Places that Matter
Place Matters Profile
Bounded by Mulberry, Baxter, Worth and Bayard Streets, and located at the southwestern edge of Manhattan’s Chinatown, Columbus Park occupies the site of one of 19th century-New York’s most infamous slums. In 1855 it was near the center of the Five Points neighborhood -- widely considered the toughest place to live in antebellum New York City. Five Points was an important neighborhood for the African American population living in Lower Manhattan, and immigrants, including significant numbers from Ireland, settled there as well. It was also the hub of the city’s cheap retail clothing trade, with scores of clothing workers living in the area, and forty-eight percent of Five Points’ women working long hours in overcrowded buildings, sewing shirts, caps, dresses and vests for the lowest wages available to them.
By the 1870s, the site of future Columbus Park was known as Mulberry Bend. Reporter-turned-reformer Jacob Riis (who worked from an office located just blocks north of “the Bend”) began extensively documenting and publicizing the area’s deplorable living and working conditions in the hope of inducing others to social reform. Riis’ relentless campaigns for legal regulation of housing and health indirectly led to the demise of Mulberry Bend. In 1887, the New York State legislature passed the Small Parks Act, through which it authorized the condemnation of privately owned property for the purpose of creating public parks. The legislation was meant to provide working classes in densely populated neighborhoods with amenities like fresh air and sunshine. Architect and landscape architect Calvert Vaux filed plans in for a park on the Bend site in 1888, but the process of appropriating private land for public use was complicated, and the city faced fierce resistance, especially from property owners. As a result, the project’s implementation was delayed for several years.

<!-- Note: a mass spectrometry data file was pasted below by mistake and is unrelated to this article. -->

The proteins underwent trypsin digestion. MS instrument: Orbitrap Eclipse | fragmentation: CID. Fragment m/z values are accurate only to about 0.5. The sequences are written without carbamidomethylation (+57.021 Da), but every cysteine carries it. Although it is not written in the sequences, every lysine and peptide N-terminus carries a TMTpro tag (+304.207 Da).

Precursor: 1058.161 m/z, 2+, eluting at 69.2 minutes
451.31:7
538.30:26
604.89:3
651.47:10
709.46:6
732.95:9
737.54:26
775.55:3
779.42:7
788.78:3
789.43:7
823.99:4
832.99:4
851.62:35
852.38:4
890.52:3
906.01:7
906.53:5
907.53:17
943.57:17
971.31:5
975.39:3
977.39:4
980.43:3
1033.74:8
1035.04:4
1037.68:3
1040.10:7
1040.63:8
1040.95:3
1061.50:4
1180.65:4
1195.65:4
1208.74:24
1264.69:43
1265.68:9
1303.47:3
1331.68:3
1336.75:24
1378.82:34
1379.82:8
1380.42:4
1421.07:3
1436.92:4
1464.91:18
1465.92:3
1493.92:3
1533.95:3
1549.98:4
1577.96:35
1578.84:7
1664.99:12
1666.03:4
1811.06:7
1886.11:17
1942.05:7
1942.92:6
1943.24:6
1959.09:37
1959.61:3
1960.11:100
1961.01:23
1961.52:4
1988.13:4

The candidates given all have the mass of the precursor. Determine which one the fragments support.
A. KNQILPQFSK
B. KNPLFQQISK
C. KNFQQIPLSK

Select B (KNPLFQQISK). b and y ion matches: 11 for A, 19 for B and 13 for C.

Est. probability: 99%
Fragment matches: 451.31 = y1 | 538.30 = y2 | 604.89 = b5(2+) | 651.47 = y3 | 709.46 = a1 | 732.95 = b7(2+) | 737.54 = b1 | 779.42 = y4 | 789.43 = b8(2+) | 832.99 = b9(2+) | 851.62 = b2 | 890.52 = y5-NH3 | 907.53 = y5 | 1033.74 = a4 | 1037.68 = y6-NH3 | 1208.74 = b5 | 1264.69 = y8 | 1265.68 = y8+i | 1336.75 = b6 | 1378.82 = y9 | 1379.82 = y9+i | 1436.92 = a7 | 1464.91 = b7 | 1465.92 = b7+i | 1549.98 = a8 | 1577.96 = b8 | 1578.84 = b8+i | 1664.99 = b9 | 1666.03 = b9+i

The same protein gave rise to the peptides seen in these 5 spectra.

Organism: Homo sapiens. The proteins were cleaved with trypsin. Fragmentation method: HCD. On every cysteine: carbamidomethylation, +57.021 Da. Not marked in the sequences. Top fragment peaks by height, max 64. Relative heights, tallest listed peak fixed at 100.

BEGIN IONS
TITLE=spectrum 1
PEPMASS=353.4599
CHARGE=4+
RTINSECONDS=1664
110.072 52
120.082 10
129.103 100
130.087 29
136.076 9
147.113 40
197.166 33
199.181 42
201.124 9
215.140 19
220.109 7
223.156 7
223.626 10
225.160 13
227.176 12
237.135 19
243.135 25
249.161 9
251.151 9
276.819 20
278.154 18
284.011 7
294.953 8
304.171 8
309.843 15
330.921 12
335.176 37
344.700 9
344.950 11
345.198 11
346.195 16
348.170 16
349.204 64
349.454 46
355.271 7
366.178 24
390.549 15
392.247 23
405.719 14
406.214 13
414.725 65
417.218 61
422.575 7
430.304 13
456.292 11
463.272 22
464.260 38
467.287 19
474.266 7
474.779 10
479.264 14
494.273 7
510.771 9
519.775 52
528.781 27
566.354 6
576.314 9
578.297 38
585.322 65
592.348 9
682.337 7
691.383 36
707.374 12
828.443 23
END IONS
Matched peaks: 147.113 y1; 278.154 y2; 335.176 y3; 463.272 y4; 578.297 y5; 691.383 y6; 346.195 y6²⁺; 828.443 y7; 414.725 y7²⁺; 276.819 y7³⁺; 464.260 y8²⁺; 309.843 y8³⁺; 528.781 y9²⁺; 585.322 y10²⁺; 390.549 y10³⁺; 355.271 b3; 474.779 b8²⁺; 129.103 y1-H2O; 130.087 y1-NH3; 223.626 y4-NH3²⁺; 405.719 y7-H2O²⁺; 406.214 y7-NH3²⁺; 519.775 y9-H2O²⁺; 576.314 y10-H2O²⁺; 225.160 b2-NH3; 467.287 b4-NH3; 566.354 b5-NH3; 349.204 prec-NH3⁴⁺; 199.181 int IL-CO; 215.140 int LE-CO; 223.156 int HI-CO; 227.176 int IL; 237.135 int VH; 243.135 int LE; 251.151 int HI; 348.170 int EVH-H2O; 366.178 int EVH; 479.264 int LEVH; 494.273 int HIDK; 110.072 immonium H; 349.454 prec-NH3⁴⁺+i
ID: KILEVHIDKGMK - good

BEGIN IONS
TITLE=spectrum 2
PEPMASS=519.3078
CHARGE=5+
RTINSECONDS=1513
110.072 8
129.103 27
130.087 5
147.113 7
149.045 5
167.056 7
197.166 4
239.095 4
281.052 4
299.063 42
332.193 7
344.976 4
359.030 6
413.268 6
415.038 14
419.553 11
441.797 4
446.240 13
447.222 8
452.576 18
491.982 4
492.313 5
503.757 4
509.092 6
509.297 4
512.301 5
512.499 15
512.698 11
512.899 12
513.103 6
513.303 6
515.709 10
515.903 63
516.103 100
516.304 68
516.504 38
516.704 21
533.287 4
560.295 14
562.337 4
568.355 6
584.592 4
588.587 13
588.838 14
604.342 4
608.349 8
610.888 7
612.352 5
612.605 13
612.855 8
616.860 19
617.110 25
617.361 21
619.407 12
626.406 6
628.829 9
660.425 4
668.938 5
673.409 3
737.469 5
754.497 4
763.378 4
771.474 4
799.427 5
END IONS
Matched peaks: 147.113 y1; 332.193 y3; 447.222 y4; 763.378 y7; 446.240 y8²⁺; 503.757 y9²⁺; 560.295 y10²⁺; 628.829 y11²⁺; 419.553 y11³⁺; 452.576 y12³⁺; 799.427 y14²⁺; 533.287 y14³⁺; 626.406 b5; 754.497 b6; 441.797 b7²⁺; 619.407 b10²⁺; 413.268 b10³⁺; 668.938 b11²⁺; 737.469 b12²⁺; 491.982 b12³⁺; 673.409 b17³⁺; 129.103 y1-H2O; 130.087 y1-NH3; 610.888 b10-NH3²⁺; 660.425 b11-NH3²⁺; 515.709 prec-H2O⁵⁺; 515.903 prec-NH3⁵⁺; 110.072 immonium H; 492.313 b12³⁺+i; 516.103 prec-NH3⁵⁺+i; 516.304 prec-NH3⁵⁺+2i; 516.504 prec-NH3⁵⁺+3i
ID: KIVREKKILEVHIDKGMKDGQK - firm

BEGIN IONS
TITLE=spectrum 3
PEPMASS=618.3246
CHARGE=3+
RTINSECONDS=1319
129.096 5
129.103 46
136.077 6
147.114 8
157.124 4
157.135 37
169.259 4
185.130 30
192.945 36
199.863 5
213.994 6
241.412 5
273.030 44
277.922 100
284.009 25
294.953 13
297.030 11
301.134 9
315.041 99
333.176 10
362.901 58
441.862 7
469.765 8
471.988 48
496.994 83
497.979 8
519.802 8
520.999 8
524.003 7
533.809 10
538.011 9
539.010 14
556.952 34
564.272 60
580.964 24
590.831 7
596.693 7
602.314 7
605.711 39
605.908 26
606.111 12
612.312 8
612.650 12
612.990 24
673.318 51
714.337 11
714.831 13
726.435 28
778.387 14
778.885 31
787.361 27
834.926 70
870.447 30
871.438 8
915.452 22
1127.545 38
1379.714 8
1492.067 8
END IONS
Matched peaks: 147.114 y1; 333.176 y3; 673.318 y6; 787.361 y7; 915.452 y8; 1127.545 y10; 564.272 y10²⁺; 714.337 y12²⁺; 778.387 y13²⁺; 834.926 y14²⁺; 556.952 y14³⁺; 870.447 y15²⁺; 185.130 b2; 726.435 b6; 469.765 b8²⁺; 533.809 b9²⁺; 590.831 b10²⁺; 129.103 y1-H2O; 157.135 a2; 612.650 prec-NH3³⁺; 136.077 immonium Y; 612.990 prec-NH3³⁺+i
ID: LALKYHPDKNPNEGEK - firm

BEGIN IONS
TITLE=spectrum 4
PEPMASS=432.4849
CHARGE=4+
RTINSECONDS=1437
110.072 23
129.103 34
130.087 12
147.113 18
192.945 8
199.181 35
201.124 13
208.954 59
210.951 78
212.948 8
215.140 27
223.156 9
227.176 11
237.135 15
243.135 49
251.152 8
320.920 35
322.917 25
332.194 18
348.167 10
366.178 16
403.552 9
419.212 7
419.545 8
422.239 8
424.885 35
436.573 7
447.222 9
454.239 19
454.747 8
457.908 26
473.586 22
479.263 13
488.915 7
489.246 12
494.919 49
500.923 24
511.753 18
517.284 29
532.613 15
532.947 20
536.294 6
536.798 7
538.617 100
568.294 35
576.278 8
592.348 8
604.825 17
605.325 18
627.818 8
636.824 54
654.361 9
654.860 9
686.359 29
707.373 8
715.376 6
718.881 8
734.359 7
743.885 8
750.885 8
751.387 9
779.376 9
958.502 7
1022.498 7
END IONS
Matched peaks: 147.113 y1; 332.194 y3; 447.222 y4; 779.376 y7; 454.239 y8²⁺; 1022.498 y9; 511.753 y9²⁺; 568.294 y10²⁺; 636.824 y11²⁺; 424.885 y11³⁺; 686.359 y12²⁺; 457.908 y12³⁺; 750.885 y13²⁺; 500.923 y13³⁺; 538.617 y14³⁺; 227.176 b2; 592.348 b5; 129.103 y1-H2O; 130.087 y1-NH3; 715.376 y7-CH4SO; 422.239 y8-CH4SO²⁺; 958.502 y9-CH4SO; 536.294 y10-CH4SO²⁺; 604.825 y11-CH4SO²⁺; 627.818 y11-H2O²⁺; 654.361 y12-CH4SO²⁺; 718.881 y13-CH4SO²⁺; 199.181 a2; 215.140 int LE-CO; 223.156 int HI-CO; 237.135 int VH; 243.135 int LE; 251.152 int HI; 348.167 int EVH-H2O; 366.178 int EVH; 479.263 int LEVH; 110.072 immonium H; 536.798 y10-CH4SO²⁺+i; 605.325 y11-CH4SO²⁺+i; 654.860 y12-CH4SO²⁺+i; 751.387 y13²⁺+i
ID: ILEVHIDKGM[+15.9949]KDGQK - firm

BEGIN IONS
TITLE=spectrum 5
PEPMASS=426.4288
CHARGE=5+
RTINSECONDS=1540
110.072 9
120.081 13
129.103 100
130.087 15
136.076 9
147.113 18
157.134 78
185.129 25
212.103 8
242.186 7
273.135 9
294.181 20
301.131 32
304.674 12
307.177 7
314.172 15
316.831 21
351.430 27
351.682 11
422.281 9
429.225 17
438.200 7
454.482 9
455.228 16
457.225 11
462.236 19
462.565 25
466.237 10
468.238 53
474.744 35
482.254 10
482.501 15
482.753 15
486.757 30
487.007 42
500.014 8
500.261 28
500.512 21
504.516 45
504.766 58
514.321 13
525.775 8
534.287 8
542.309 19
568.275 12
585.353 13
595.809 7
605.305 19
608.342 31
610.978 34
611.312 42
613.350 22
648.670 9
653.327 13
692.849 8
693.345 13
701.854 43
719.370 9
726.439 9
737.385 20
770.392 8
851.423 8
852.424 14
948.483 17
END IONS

In his 1890 book, How the Other Half Lives, Riis devoted an entire chapter to the Bend, which was not yet cleared of its decrepit housing stock and Riis’ estimate of 5,650 inhabitants. According to author Verlyn Klinkenborg, this would translate to approximately 2,047 people per acre. Klinkenborg suggests that if this number is to be believed, it is among the highest population densities ever recorded. In How the Other Half Lives, Riis reiterated, perhaps with cautious optimism, that, “the city authorities, moved by the angry protests of ten years of sanitary reform effort, have decided that it is too much and must come down. Another Paradise Park will take its place and let in sunlight and air to work such transformation as at the Five Points, around the corner of the next block.”
Riis and other social reformers were instrumental in convincing the city to raze the derelict area to the ground in 1895. Two years later, Mulberry Bend Park was finally dedicated as one of the first two parks created under provisions of the then decade-old 1887 Small Parks Act. Mulberry Bend’s demolition inaugurated what would become on of the city’s prevailing policies for the amelioration of urban woes. To the reformers of Jacob Riis’ day, the pathology of the urban poor grew directly from their physical living conditions. New York’s long history of urban renewal and slum clearance programs can be traced, at least in sentiment, to reformers’ battles with this particular site.